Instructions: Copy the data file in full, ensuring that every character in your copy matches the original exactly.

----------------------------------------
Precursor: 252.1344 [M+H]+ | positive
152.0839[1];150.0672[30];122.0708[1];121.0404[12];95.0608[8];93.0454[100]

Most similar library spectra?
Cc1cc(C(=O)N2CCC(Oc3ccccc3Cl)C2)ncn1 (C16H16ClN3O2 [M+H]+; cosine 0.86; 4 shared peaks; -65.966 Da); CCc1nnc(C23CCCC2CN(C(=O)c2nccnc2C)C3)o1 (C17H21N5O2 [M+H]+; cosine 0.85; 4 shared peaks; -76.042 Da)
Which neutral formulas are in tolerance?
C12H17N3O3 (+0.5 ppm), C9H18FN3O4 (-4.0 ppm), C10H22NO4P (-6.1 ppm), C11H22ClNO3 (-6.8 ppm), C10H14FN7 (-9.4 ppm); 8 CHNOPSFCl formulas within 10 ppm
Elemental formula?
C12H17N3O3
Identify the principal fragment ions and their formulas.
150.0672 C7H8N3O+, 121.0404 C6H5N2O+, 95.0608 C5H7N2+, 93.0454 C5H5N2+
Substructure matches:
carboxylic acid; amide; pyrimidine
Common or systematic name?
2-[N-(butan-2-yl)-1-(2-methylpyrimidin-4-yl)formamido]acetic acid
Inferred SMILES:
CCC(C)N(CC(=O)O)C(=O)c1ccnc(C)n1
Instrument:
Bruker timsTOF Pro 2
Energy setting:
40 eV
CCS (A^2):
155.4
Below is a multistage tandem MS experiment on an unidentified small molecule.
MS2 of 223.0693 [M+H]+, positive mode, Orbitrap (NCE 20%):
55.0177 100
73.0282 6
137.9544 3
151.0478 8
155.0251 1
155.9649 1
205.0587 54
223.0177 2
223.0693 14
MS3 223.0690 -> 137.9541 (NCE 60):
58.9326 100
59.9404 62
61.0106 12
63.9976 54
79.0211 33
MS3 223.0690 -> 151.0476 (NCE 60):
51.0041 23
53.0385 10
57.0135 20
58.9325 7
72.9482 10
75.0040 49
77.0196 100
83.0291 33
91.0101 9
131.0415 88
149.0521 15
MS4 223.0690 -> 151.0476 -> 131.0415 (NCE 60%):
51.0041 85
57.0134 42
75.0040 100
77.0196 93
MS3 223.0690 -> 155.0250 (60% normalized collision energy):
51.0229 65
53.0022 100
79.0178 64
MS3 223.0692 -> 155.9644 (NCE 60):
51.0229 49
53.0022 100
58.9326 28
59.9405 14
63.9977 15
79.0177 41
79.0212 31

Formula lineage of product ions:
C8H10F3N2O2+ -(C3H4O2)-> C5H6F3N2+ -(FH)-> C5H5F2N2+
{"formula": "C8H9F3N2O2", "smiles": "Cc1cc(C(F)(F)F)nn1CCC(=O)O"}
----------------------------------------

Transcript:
Precursor: 252.1344 [M+H]+ | positive
152.0839[1];150.0672[30];122.0708[1];121.0404[12];95.0608[8];93.0454[100]

Most similar library spectra?
Cc1cc(C(=O)N2CCC(Oc3ccccc3Cl)C2)ncn1 (C16H16ClN3O2 [M+H]+; cosine 0.86; 4 shared peaks; -65.966 Da); CCc1nnc(C23CCCC2CN(C(=O)c2nccnc2C)C3)o1 (C17H21N5O2 [M+H]+; cosine 0.85; 4 shared peaks; -76.042 Da)
Which neutral formulas are in tolerance?
C12H17N3O3 (+0.5 ppm), C9H18FN3O4 (-4.0 ppm), C10H22NO4P (-6.1 ppm), C11H22ClNO3 (-6.8 ppm), C10H14FN7 (-9.4 ppm); 8 CHNOPSFCl formulas within 10 ppm
Elemental formula?
C12H17N3O3
Identify the principal fragment ions and their formulas.
150.0672 C7H8N3O+, 121.0404 C6H5N2O+, 95.0608 C5H7N2+, 93.0454 C5H5N2+
Substructure matches:
carboxylic acid; amide; pyrimidine
Common or systematic name?
2-[N-(butan-2-yl)-1-(2-methylpyrimidin-4-yl)formamido]acetic acid
Inferred SMILES:
CCC(C)N(CC(=O)O)C(=O)c1ccnc(C)n1
Instrument:
Bruker timsTOF Pro 2
Energy setting:
40 eV
CCS (A^2):
155.4
Below is a multistage tandem MS experiment on an unidentified small molecule.
MS2 of 223.0693 [M+H]+, positive mode, Orbitrap (NCE 20%):
55.0177 100
73.0282 6
137.9544 3
151.0478 8
155.0251 1
155.9649 1
205.0587 54
223.0177 2
223.0693 14
MS3 223.0690 -> 137.9541 (NCE 60):
58.9326 100
59.9404 62
61.0106 12
63.9976 54
79.0211 33
MS3 223.0690 -> 151.0476 (NCE 60):
51.0041 23
53.0385 10
57.0135 20
58.9325 7
72.9482 10
75.0040 49
77.0196 100
83.0291 33
91.0101 9
131.0415 88
149.0521 15
MS4 223.0690 -> 151.0476 -> 131.0415 (NCE 60%):
51.0041 85
57.0134 42
75.0040 100
77.0196 93
MS3 223.0690 -> 155.0250 (60% normalized collision energy):
51.0229 65
53.0022 100
79.0178 64
MS3 223.0692 -> 155.9644 (NCE 60):
51.0229 49
53.0022 100
58.9326 28
59.9405 14
63.9977 15
79.0177 41
79.0212 31

Formula lineage of product ions:
C8H10F3N2O2+ -(C3H4O2)-> C5H6F3N2+ -(FH)-> C5H5F2N2+
{"formula": "C8H9F3N2O2", "smiles": "Cc1cc(C(F)(F)F)nn1CCC(=O)O"}